Research is beginning to show that procrastination and the college lifestyle may not go hand in hand, contrary to what most students say about their work patterns.
Work done by Dr. Joseph Ferarri, a professor of psychology at DePaul University, has shown that while students may academically procrastinate, four out of five are not true, chronic procrastinators.
“There [are] 20% of men and women who [procrastinate] not only at school, but in home, at work… they don’t pay their bills on time, they miss parties and events, they don’t go to the doctor’s. If you’re this kind of person, going to time management [will not work.] You need cognitive behavior therapy,” said Dr. Ferrari.
College students that fall into the 70-75% who do not need therapy to overcome the obstacles and fears that cause procrastinating in most aspects of life, tend to be academic procrastinators.
“Whenever I’m forced to do something I'm not passionate about, I usually try to ignore it for as long as possible and have to rush to finish it last minute. My prioritizing if often off,” said Adam Green., a junior at Brown University.
Dr. Ferrari said that academic procrastination is not the same as chronic procrastination because you only do it in one setting.
Many students will attest to the fact that when homework calls, Facebook calls louder. While many students will say that technology is time wasting, research shows it does not necessarily cause procrastination.
“There has always been tech; its not tech that is the problem, its how we use it! Stop the excuse making,” said Dr. Ferrari.
While many students say they have procrastination issues, others cite time management as the factor that inhibits productivity.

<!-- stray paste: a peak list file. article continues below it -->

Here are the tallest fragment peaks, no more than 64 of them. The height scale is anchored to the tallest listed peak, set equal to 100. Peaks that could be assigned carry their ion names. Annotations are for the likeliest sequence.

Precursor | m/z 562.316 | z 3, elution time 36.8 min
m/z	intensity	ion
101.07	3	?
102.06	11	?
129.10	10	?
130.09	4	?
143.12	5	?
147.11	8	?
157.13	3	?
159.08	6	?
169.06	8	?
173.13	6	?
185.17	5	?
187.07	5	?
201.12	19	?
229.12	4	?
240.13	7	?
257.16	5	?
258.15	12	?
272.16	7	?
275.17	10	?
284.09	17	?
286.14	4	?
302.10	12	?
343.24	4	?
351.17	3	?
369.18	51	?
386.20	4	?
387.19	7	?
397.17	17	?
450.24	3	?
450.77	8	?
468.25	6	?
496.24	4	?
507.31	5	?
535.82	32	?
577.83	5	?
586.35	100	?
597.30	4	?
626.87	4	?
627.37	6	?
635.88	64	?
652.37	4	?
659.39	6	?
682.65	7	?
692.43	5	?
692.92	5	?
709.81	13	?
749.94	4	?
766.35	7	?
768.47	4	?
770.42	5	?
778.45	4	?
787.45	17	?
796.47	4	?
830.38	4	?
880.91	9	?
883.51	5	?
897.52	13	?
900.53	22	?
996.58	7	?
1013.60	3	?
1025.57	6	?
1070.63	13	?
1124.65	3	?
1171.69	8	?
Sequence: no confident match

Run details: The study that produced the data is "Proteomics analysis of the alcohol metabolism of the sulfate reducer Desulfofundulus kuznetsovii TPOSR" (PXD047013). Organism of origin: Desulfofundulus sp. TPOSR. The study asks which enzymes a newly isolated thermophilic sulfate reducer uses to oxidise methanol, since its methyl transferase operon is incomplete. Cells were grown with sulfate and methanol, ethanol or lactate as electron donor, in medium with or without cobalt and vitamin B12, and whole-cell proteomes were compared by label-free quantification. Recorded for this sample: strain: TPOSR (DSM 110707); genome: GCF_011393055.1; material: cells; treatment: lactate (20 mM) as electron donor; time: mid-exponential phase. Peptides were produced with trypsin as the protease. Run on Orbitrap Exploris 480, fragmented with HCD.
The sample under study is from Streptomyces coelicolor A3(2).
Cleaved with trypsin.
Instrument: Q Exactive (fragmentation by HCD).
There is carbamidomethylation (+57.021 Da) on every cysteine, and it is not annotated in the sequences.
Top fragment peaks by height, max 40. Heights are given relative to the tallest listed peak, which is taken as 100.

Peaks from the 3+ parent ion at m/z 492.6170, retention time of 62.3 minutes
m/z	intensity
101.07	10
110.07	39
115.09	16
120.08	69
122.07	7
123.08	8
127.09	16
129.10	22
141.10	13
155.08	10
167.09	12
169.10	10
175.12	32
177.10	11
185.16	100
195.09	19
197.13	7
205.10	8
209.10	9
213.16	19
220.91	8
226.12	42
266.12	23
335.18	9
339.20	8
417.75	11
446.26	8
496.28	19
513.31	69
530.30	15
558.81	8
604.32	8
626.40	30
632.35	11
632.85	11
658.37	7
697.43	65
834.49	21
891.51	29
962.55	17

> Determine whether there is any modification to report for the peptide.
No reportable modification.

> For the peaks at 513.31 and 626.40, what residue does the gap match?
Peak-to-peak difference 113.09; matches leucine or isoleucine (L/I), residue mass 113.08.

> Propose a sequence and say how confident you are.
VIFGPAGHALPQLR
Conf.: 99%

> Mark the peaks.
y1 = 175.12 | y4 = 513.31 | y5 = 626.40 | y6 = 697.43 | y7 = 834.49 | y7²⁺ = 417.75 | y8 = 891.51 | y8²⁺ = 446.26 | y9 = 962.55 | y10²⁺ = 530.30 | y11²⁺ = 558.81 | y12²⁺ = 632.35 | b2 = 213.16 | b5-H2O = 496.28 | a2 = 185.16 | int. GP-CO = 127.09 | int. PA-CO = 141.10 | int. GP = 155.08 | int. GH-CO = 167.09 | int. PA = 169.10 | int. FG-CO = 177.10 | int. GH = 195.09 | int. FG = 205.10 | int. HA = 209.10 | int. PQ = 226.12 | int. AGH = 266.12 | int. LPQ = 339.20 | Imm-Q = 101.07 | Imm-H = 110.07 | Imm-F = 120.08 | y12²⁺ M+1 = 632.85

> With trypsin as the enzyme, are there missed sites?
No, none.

Julia Scatliff O’Grady, author of the book “Good Busy,” agrees.
“We live in a society that is really benefited by an efficient discourse that makes people feel guilty with their time. [I] Hope… that we can still really be productive but not feel perpetually upset about our performance,” said O’Grady.
O’Grady believes that there are alternative methods to thinking about time and work that can benefit students to help ease academic procrastination.
“Our culture is really built around getting up and drinking coffee and being there at 9- but that’s not how it is at most university campuses; if you are better at midnight- that’s just who you are. Just really embrace it,” said O’Grady.
In her book, O’Grady outlines ten ways to re-imagine time to better avoid academic procrastination. While these skills may help the 70-75% of adults who are not chronic procrastinators, the 20% who are true chronic procrastinators need to seek a doctor for help.
“I think what happens is we have a hard time imaging time. How much space in your life do you have instead, and what do you think of that space [as]… what you can hold, makes more sense,” O'Grady said.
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